(Meuse et al. 2018. Anal. Chem.)

By averaging over time, the noise on a spectrometric signal can be reduced, and thus the signal-to-noise ratio of the spectrum can be increased and sample bias reduced. The averaged noise is expected to decrease as the square root of the data collection time (t½). However, with contemporary capabilities, during the same collection time, the signal can be averaged over much shorter, equal, fixed periods. This is the set of signals over submultiples of the total collection time. With a sufficiently large set of submultiples, the distribution of the signal's fluctuations over the submultiple periods of the data stream can be acquired at each wavelength (or frequency). From the autocorrelations of submultiple sets, the fractions of stochastic and non-stochastic fluctuations can be determined. Some of the fluctuations are fast drift, that is, drift over a time shorter than the complete measurement period of the average spectrum. What is usually assumed to be stochastic noise has a significant component of fast drift due to changes of conditions in the spectroscopic system. With this new perspective, we suggest that automated and/or correlated measurement methods will help remove fast drift from biopharmaceutical measurements of subpopulations.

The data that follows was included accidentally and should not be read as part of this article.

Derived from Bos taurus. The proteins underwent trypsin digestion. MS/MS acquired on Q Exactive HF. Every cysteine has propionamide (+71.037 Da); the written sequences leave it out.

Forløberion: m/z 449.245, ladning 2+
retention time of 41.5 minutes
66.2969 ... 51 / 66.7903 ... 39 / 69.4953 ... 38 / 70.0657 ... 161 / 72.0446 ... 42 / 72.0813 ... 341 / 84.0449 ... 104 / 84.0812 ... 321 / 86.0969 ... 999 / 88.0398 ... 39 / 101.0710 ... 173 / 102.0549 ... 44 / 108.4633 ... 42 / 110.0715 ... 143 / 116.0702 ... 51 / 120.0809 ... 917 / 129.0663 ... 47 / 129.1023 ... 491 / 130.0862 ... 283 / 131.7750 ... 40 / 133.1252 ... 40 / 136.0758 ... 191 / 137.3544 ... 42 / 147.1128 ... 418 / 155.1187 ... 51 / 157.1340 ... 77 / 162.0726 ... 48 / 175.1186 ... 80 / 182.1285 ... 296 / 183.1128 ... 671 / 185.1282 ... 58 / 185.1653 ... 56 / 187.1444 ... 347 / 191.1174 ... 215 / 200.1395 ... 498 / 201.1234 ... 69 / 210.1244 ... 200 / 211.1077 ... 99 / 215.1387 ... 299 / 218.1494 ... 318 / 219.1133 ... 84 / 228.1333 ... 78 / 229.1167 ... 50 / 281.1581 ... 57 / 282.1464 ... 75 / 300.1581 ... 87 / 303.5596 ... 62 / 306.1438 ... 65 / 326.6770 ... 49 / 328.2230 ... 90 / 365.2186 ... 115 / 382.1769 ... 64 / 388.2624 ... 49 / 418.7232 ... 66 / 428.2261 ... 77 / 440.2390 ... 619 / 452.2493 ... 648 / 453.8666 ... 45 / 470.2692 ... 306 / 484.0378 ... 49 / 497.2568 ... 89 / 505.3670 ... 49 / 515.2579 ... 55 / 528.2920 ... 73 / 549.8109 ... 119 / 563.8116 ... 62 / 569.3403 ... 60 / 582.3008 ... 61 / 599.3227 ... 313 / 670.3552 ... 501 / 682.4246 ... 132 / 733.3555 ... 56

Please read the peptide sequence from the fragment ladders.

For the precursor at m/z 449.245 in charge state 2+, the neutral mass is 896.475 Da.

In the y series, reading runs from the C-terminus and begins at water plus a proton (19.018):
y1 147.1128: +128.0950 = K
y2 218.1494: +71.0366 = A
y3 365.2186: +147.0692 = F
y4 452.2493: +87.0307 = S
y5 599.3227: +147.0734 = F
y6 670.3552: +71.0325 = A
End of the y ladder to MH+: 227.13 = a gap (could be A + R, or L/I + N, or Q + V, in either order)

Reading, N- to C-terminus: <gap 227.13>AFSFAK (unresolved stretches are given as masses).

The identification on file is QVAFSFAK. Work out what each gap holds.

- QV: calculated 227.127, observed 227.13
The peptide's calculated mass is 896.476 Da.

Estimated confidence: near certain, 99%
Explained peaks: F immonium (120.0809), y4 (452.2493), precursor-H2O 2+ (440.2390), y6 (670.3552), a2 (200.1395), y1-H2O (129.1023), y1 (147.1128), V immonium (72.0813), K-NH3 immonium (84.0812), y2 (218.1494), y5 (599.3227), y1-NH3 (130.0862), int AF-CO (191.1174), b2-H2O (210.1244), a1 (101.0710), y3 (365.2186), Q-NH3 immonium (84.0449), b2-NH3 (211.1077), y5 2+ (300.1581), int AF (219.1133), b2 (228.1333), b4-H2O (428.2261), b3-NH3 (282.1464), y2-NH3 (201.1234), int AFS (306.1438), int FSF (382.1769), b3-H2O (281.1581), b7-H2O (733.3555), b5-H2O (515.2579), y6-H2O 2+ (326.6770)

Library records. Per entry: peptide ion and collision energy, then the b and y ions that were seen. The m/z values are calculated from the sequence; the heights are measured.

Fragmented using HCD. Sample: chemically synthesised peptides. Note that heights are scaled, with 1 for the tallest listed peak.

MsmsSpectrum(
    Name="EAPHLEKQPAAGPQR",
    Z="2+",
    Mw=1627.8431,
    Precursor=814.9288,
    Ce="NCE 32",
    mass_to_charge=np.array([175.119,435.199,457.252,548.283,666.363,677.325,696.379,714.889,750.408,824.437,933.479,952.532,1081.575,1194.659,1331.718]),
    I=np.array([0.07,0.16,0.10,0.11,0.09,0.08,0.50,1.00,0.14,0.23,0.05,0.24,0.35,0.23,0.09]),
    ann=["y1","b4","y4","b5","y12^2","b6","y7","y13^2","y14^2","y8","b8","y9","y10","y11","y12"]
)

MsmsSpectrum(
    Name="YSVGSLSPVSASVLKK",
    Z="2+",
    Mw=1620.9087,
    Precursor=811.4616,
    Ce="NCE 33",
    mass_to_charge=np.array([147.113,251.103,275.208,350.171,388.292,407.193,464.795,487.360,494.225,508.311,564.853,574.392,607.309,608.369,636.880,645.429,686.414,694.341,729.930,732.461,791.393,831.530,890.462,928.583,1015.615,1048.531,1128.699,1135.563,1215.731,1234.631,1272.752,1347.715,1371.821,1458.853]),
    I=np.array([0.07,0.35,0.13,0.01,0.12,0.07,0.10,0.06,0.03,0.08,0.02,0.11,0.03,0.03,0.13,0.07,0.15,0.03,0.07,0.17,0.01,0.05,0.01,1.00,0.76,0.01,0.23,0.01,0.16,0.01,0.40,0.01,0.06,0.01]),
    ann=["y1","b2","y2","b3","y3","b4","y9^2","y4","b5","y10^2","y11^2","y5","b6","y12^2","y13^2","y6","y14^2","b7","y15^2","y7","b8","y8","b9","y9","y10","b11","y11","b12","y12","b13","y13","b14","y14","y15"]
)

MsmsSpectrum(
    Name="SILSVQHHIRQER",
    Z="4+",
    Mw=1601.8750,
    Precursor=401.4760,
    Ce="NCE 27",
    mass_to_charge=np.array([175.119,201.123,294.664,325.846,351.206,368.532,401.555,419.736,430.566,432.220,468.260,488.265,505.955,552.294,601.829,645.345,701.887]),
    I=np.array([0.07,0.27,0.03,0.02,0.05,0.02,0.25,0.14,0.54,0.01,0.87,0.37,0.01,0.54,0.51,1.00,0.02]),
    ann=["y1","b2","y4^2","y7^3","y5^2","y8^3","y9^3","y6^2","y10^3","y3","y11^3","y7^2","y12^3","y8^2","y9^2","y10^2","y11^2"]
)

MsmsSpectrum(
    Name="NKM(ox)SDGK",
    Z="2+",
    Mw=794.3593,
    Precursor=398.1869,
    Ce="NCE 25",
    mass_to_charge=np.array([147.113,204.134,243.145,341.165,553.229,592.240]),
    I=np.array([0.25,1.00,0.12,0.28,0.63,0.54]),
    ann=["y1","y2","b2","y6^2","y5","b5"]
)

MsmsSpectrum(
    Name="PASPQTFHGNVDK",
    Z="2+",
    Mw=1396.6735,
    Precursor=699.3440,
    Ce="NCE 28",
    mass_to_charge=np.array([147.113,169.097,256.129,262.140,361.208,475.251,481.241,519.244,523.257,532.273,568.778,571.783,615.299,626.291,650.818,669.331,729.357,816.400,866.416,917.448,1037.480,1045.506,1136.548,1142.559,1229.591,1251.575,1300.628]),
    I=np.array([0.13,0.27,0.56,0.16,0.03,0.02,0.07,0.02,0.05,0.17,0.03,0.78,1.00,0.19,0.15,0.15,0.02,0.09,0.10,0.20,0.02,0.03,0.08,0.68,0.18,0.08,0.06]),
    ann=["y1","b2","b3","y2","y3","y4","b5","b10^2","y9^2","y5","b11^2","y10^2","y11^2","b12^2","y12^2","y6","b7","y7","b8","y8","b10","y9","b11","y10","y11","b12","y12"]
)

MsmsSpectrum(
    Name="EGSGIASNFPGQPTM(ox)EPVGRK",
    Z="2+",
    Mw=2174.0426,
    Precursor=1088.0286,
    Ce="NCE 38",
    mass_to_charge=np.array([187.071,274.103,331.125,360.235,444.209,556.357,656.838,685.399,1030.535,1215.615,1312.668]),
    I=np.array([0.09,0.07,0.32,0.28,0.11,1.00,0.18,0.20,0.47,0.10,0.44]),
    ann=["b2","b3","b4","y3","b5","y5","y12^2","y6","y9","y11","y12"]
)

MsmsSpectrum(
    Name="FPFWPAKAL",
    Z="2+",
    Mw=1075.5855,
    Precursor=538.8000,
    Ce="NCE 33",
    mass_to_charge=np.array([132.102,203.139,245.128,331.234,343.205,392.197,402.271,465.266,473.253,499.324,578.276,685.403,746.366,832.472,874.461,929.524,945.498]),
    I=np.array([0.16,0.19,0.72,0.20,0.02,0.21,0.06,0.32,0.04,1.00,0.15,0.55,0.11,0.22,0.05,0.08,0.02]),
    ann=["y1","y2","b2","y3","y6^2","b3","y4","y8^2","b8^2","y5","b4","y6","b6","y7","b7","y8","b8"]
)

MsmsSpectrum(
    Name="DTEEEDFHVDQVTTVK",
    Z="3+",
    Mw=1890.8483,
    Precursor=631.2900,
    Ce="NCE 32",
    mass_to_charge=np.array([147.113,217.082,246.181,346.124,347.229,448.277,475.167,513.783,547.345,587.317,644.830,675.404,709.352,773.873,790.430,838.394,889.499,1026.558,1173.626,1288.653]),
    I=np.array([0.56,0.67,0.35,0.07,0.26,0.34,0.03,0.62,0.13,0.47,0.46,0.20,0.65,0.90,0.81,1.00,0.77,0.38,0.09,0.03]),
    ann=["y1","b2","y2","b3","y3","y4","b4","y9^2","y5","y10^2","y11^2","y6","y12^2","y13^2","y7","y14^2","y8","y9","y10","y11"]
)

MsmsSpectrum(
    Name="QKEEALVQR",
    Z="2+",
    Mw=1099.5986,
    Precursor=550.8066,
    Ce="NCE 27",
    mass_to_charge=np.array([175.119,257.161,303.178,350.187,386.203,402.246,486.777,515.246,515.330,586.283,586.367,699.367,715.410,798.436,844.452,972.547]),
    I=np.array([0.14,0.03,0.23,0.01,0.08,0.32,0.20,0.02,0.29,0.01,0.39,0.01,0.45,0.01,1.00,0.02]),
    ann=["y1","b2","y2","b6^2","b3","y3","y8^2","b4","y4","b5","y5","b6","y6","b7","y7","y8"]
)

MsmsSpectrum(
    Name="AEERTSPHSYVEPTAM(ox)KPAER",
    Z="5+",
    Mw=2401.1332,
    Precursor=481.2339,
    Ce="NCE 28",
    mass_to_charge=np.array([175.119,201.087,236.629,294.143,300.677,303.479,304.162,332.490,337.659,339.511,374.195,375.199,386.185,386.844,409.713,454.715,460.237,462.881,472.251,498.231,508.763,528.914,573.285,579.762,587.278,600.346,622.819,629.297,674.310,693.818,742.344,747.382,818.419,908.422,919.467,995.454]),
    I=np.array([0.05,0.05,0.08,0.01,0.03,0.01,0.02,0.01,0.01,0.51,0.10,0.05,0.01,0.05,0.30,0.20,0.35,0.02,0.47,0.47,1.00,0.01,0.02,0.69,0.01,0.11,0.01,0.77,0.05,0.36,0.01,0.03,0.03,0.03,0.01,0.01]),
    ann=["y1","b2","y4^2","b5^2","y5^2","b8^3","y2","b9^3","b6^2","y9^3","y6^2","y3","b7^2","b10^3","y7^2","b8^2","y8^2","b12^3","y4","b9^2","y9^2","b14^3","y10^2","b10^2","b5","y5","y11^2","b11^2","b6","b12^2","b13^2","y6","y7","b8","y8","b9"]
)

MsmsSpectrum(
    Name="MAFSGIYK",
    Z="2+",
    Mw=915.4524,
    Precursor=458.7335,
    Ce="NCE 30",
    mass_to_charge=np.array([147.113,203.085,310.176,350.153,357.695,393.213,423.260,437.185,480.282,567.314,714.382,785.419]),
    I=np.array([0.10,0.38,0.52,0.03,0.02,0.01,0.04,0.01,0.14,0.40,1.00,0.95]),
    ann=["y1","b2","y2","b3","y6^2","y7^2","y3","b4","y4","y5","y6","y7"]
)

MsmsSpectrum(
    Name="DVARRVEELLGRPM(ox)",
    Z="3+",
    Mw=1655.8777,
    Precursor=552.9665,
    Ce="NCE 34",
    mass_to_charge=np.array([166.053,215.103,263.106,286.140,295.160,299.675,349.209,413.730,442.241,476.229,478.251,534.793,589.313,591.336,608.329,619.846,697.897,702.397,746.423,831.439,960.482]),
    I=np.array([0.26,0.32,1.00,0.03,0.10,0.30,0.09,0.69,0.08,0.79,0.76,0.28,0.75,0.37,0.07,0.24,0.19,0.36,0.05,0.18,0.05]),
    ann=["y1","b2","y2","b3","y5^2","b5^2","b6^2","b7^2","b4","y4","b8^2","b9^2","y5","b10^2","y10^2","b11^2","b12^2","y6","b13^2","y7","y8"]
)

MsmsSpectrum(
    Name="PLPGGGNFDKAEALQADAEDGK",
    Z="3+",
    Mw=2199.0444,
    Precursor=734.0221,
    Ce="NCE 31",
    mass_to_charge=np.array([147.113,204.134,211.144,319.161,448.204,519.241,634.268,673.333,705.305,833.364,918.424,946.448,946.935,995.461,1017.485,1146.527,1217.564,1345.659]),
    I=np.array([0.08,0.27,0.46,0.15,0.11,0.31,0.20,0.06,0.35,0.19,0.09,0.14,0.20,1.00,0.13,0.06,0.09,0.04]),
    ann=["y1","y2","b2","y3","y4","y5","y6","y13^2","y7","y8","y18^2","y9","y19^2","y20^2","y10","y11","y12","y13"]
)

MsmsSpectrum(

Circular Dichroism Spectral Similarity Plots to Extend Validation and Correction to All Measured Wavelengths.
Submultiple Data Collection to Explore Spectroscopic Instrument Instabilities Shows that Much of the "Noise" is not Stochastic.
Stray light correction in the optical spectroscopy of crystals.
Further studies with isolated absolute infrared spectra of bacteriorhodopsin photocycle intermediates: conformational changes and possible role of a new proton-binding center.
Infrared and visible absolute and difference spectra of bacteriorhodopsin photocycle intermediates.
Quantitative infrared spectroscopy of formalin-fixed, paraffin-embedded tissue specimens: paraffin wax removal with organic solvents.
Mechanism of formation of vesicle fused phospholipid monolayers on alkanethiol self-assembled monolayer supports.
Tertiary structure changes in albumin upon surface adsorption observed via fourier transform infrared spectroscopy.
Infrared techniques for quantifying protein structural stability.
Molecular dynamics study of surface-tethered S(CH2CH2O)6CH3: helix formation and thermal disorder.
Electrogenic proton-pumping capabilities of the m-fast and m-slow photocycles of bacteriorhodopsin.
The ability of actinic light to modify the bacteriorhodopsin photocycle revisited: heterogeneity vs photocooperativity.
Detection of operons.
SNPs3D: candidate gene and SNP selection for association studies.
Rigorous performance evaluation in protein structure modelling and implications for computational biology.
Osteoblast cell membrane hybrid bilayers for studying cell-cell interactions.
Towards computing with proteins.
Identification and analysis of deleterious human SNPs.
Critical assessment of methods of protein structure prediction (CASP)--round 6.
Progress over the first decade of CASP experiments.